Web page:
World Migratory Bird Day: How Can We Protect Avian Migration?

Flamingos in Mumbai During Covid19 Lockdown

Migratory birds are nothing less than nature’s miracle. As we observe the world migratory birds day, I find it fascinating to examine how India has been host to several migratory birds for centuries. By the virtue of its geographic location, India is a haven for several species of birds. While many of them fly thousands of kilometers to avoid harsh winters, several other bird species see India as a good habitat for breeding and raising their little ones. If you are new to India, you will be happy to know how each region of the country is home to a different variety of migratory birds. 


As I move on to share my thoughts about these avian fellas, it strikes me how a single blog can perhaps do no justice to the various batches of birds taking flights to India. Yet, I am going ahead with presenting my thoughts and understanding of these beautiful winged creatures. It is interesting to see how the Indian government has identified and set up dedicated bird sanctuaries – it is almost like setting runways for the easy landing of the migratory birds. There are more than 50 bird sanctuaries in the country; I begin my journey into the avian ecology with the famous Bharatpur Bird Sanctuary, now known as Keoladeo National Park. 

Bharatpur Bird Sanctuary: Heaven for Migratory Birds 

A world heritage site now, the bird sanctuary was once a duck shooting venue for the British viceroys. For instance, on the fatal day of 12th Nov 1938, Viceroy Linlithgow and his hunting team shot down, 4273 birds using 39 guns. Imagine… so many birds being shot just for entertainment! Today instead of the gun firings, all you hear here is a cacophony of native as well as migratory birds. 

The picture shared below is the records cast in stone in the Bharatpur bird sanctuary. Any visitor to the beautiful bird sanctuary can feel their blood curdle on seeing this grave imagining just how many more birds there should be. Extinction, no doubt, is a real issue – and turns out, is more of a human-made problem. 

Documentation of birds killed during colonial times

Documentation of birds killed during colonial times

Among its noted avian guests to the Bharatpur bird sanctuary are the Siberian cranes. Also known as snow cranes, the endangered bird species, migrate to Bharatpur in the winters. Bar-headed goose, pelicans, teals, and mallards can also be spotted in this avifauna sanctuary.  

Painted Stork

Painted Stork

Besides Bharatpur, Haryana’s Sultanpur bird sanctuary, Salim Ali bird sanctuary in Goa, Orissa’s Chilka Lake, and Kumarakom bird sanctuary in Kerala, also host several migratory birds each year. Nalsarovar in the state of Gujarat, the largest wetland of the state, is another beautiful place for spotting the migratory birds. From the rosy pelicans, purple moorhen, brahminy ducks, to the greater and lesser flamingos – Nalsorovar is a bird watcher’s paradise for sure.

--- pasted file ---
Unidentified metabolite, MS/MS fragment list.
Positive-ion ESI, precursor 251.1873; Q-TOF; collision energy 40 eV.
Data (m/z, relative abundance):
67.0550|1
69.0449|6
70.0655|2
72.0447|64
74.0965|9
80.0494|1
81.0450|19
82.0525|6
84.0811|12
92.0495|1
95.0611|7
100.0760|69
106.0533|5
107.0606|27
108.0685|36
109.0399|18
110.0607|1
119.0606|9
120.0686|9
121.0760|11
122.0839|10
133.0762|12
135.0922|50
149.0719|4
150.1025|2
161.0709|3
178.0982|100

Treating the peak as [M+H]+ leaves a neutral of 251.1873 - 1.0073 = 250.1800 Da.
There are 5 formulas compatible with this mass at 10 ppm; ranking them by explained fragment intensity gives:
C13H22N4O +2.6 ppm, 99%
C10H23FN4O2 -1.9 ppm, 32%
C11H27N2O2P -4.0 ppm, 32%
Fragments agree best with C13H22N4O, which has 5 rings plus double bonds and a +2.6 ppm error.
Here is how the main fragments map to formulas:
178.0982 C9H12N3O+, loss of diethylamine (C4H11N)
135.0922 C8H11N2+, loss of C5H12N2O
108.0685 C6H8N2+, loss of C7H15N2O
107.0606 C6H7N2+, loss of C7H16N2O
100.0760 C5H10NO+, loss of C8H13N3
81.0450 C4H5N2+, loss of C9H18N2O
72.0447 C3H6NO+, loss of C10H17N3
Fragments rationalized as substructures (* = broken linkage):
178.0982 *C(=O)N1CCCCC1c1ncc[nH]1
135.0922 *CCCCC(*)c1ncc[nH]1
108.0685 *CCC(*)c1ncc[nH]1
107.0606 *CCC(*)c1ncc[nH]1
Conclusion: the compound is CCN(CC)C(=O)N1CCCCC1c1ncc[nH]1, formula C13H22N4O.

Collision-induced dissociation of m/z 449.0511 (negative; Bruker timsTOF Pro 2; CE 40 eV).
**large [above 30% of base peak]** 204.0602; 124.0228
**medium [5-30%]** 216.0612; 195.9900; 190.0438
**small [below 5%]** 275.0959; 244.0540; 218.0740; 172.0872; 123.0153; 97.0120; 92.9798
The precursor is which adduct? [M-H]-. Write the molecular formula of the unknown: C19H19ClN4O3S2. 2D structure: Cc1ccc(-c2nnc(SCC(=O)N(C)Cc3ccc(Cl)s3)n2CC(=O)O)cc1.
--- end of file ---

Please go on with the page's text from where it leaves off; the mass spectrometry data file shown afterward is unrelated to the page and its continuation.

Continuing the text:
Protecting Avian Migration 

As I researched on migratory birds, their migration patterns, and other such interesting details – I also came across some hard facts like how pollution and other human activities are hampering the migration patterns of these birds. Migratory birds are part of our shared natural heritage. A dedicated day for migratory birds highlights the need for awareness and building ecosystems which makes flights easier for these birds. 

The recent spotting of 150,000 flamingos in the bustling city of Mumbai, amid covid19 lockdown, made me think how much we have hampered the environment with our unsustainable activities.  

Flamingos in Mumbai During Covid19 Lockdown

Flamingos in Mumbai During Covid19 Lockdown (Pic Credit: The Print)

There is a dire need to create awareness around ways in which we humans are causing the extinction of birds. From India to Europe, birds are falling dead from the sky.  

Did you know the Giddh or the Long-billed Vulture (Gyps indicus) is going extinct because of Diclofenac? Who amongst us hasn’t used Diclofenac? Would you imagine something that we buy over the counter could critically threaten to birds? 

Seeing the Indian vultures after ages with my own eyes jumpstarted me out of my own navel-gazing. They were seen often soaring above. They use their fantastic hooked bills to cleanly rip the flesh off the bones in carcasses. Often vilified in our human stories and cartoons, these fine birds are in great danger of extinction. One of the prime causes of decline being the use of Diclofenac, the common non-steroidal anti-inflammatory drug used to treat livestock that kills these impressive vultures, when they feed on carcasses. The vultures then die of kidney failure. They are also dying due to hunger. There simply aren’t enough carcasses for the vultures to feed on, because humans use them for themselves! 

The Indian government-imposed ban on Diclofenac from 2006 and the pharmaceutical firms was then encouraged to promote an alternative drug, which is proven to be safe for vultures and effective treatment for livestock. Unfortunately, the misuse of human forms of diclofenac in the veterinary sector remains a significant threat to vultures. 

The theme of this year’s world migratory bird day is “Birds Connect Our World”.  It is high time we spare a positive thought and act responsibly towards a sustainable future for all life forms, non-judgmentally. It’s up to us to stop navel-gazing and look up to get a bird’s eye view of things. For if the birds were to start judging us humans, even with their bird brains, it would not be a pleasant judgment. 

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